Charging your electric car

An electric car gets its energy from the battery, which obviously needs to be recharged. Here’s how to go about it.

How do I safely charge my electric car?

No car can run without energy. Conventional cars get their energy from petrol or diesel, while electric vehicles get theirs from the battery.

The battery can be charged using the electricity grid. The easiest way to charge your electric vehicle at home is with your own charge point*, also known as a ‘charging station’ or ‘wallbox’.

This has two major advantages:

  • You can charge safely: as the charging station is connected to your electricity grid separately, there is no risk of malfunctions or short circuits
  • You can charge faster: at least two and up to ten times faster than at a standard household socket

We advise against charging at standard household sockets: for one, it’s slow – at a charging capacity of just 2.3 kW – and secondly, they’re simply not designed for that purpose.

If you rent a house or an apartment, you and the owner will need to set some ground rules about using the charging station. If you own an apartment, you will need to make arrangements with the other owners and the managing agent about using a shared charging solution.

How do I choose the right home charging station?

There are three decisive factors:

1. The location of the charging station or charging point

  • Install your charging station near your usual parking spot
    • on a wall in your garage or carport
    • on a pole, for instance on your driveway
  • Check the distance between the charging station and the location of your electric vehicle’s charging port. While a five-metre cable might be long enough now, you may need a longer one for your next car. Make sure the cable is long enough for all electric vehicles, regardless of the location of the charging port. We recommend a cable of at least seven metres.
  • How much you pay also depends in part on the distance between the fuse box and the charging station.
    • The most straightforward solution is to have a cable run from the fuse box along the wall and through the wall to the charging station. This option is usually partly or fully included in the installation charges.
    • If you want a charge point at the beginning of your driveway, you will need to factor in at least 40 euros per running metre for excavation work. The price per running metre depends on the type of surface being dug up.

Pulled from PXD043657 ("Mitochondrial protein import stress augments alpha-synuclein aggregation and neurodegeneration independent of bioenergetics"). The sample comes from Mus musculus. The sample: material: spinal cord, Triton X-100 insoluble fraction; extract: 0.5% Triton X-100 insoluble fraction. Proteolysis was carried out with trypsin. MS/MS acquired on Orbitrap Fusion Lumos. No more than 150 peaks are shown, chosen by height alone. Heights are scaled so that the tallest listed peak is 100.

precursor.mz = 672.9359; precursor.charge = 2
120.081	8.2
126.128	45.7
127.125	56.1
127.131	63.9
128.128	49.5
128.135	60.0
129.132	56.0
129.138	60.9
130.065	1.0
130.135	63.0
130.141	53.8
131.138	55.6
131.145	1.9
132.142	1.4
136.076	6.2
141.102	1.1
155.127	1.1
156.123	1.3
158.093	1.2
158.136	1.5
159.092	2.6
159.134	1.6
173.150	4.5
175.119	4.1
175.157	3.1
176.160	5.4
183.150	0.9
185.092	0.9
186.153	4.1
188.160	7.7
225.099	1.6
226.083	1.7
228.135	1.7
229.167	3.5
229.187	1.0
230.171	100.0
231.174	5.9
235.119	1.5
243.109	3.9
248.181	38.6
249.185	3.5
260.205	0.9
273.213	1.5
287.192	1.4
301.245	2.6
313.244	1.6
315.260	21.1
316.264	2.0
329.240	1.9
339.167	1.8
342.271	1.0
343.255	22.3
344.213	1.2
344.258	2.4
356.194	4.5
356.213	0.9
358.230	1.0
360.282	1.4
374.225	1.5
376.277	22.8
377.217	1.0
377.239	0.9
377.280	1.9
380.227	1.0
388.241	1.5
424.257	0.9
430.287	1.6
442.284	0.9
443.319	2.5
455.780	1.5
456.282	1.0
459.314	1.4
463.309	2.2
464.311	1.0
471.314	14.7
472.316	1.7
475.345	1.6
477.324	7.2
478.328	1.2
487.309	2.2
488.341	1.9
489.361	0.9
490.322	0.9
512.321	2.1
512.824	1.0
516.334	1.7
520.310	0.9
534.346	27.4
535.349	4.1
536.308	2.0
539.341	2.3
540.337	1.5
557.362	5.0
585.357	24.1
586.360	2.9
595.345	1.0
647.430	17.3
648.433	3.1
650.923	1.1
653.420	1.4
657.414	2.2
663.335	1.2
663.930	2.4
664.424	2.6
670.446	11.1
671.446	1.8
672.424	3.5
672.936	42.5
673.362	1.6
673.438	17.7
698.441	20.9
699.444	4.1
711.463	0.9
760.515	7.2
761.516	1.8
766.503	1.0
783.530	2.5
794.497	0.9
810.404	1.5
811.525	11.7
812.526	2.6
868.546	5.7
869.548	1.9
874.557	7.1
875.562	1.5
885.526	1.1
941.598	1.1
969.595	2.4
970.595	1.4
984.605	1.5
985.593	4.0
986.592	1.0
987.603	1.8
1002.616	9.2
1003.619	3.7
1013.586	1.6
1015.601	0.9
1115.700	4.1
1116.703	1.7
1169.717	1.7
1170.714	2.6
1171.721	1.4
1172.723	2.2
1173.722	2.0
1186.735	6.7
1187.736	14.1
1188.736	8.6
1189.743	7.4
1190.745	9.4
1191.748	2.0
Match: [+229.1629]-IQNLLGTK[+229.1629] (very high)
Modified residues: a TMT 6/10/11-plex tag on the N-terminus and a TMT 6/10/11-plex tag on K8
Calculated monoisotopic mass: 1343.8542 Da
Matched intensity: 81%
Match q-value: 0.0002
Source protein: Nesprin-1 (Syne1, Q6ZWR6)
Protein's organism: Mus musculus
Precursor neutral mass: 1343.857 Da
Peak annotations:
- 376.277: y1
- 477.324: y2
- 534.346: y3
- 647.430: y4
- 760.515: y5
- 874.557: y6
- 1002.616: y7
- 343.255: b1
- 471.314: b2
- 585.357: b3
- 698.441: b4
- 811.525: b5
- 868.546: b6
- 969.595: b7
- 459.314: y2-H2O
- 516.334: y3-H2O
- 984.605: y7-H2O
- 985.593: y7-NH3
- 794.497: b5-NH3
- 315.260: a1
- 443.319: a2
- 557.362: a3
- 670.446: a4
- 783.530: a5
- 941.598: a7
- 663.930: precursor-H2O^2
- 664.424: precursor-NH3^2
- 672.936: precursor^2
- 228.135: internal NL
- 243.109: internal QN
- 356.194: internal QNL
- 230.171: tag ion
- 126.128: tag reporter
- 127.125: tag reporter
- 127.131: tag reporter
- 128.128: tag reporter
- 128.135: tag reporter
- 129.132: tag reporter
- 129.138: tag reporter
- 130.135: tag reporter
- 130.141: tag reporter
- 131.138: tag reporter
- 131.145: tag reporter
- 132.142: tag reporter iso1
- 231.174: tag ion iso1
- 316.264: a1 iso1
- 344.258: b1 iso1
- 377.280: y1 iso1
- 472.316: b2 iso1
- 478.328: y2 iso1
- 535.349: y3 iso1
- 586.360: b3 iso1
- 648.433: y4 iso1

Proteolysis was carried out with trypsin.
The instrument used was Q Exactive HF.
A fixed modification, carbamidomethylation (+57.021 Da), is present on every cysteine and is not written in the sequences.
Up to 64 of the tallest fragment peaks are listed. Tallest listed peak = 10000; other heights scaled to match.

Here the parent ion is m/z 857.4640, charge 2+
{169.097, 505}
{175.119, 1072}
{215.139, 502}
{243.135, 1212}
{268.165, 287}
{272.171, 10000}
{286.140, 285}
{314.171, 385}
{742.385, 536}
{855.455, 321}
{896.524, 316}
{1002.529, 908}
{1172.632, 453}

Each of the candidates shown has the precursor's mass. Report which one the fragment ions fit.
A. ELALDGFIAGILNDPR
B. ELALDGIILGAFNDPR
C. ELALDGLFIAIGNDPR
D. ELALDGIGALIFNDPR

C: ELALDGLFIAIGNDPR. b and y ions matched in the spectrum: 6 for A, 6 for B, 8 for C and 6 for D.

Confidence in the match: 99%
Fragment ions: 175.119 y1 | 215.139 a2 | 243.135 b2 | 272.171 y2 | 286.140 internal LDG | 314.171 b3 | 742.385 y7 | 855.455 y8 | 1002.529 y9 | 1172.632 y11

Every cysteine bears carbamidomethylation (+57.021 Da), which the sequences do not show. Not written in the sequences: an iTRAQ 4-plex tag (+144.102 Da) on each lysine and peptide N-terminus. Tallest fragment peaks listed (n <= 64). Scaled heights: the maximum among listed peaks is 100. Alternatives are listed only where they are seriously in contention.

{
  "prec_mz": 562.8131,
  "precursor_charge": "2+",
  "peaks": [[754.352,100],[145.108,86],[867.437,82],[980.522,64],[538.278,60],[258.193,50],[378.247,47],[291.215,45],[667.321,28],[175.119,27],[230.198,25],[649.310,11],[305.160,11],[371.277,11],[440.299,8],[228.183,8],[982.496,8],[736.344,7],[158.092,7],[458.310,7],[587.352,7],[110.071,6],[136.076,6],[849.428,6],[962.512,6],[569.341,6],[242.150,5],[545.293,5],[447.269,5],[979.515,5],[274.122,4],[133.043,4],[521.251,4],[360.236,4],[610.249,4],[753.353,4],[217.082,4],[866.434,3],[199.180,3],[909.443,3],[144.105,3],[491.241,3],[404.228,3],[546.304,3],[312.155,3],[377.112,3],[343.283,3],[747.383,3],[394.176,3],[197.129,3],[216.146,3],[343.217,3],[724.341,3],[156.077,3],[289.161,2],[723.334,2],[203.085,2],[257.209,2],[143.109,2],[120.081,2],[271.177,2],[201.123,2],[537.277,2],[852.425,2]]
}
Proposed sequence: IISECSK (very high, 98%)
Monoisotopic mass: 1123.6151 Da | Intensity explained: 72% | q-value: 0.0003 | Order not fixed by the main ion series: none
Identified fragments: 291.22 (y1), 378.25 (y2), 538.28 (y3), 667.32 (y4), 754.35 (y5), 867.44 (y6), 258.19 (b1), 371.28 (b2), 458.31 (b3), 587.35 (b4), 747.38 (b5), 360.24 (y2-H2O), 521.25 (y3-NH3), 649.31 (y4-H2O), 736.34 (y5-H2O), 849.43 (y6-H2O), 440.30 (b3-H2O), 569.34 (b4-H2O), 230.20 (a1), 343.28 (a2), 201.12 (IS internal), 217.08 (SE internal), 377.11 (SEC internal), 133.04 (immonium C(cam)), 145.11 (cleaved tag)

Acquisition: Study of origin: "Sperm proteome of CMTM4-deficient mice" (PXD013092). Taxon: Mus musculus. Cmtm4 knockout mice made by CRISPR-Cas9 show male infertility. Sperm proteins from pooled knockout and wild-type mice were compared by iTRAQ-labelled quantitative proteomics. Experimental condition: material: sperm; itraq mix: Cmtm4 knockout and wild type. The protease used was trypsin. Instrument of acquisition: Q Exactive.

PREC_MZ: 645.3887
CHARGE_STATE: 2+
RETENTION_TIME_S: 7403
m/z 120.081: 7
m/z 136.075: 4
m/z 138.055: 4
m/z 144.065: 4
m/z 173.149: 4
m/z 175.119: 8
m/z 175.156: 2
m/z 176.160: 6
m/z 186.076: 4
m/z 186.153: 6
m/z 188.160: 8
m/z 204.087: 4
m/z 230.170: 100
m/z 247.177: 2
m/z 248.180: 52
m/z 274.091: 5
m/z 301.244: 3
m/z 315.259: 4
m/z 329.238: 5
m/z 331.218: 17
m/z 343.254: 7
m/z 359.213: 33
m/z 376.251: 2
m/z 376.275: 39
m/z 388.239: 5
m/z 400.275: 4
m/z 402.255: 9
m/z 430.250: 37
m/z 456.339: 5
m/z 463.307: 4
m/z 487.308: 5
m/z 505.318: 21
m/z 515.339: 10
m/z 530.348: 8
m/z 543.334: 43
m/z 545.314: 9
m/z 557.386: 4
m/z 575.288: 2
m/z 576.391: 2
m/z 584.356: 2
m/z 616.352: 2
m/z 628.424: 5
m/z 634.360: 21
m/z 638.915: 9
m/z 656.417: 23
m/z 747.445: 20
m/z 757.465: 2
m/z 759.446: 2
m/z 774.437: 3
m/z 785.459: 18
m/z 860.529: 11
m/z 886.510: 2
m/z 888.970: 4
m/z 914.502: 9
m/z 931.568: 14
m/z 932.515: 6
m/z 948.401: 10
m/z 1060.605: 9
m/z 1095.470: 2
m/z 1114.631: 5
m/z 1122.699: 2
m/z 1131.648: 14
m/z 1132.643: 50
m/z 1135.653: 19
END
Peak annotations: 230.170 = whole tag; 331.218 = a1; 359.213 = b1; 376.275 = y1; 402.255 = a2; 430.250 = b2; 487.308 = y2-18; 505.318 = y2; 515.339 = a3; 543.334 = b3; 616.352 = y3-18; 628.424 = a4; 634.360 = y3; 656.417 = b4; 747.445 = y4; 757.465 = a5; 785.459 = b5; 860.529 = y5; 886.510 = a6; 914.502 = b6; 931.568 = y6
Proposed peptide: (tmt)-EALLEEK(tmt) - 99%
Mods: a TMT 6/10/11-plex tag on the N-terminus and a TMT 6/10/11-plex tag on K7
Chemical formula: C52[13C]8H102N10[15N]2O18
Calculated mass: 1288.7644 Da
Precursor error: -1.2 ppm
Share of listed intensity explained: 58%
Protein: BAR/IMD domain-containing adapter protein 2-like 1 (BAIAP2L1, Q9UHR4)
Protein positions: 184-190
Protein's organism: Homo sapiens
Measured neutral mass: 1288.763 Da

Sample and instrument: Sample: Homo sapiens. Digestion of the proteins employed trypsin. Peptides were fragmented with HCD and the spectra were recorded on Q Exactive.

2. Connecting the charge point to your home’s electrical system

The charging station needs to be connected and there are two ways to do this

  • By means of a single-phase connection
    • Nearly 90% of single-family homes today are connected to the electricity grid via a single-phase connection. A standard connection is a single-phase connection with a maximum power of 9.2 kW. In theory, this would allow you to simultaneously power multiple devices with a total power of up to 9.2 kW or 9 200 watts.
    • All electric vehicles are suitable for single-phase charging
    • The maximum charging power of your electric vehicle is 7.4 kW; that power is enough to fully charge your vehicle overnight.
  • By means of a three-phase connection
    • Certain electric vehicles are designed for three-phase charging. To be able to charge an electric vehicle at home:
      • you must have a three-phase connection to the grid
      • your home charging station needs to have a three-phase connection
      • you need to use a proper charging cable
    • The maximum charging power of your electric vehicle is 22 kW

Based on an (online) survey or an on-site visit, the charge point installer will analyse your charging needs and propose the best solution for your situation.

As part of their analysis, the installer will also take your preferences into account:

  • Where do you want to have the charge point installed?
  • When do you want to charge your vehicle and how quickly?
  • Does your electrical system need to be upgraded?

A legally required inspection must be conducted once the charge point has been installed. The addition of a charge point to your household electrical system (circuit) is considered a major extension and, therefore, is subject to the provisions of the new General Regulations on Electrical Installations (AREI), under the Royal Decree of 8 September 2019. In practice, this means that an AREI inspection must be conducted before you start using the charge point.

3. Choosing the right charge point

Last but not least, the charge point itself. The cost of a charging station including installation depends on a range of factors:

  • Do you want a wall- or pole-mounted charging station?
  • Do you want a charger with one or two connection points?
  • Do you want a basic model or a ‘smart’ charge point?
    • Basic models are generally not connected; this means you can only charge in safe mode with these types of points
    • Smart charging points are connected online to the CPO (Charge Point Operator) and may include a number of intelligent services:
      • Administration and access to data via a personal online user portal
      • Load balancing, where your household power consumption is prioritised over vehicle charging
      • Arranging automatic reimbursement of electricity costs incurred at home (if these costs are reimbursed by the employer)
      • Securing the charging station using a charge card <link to charge card awareness page>, which is essential when the charging station is accessible to other users
      • Setting up of guest usage
      • Remote management
      • Automatic software updates
      • Setting charging times
      • Choice between grid and solar power

These services are offered through various subscription packages. 

More info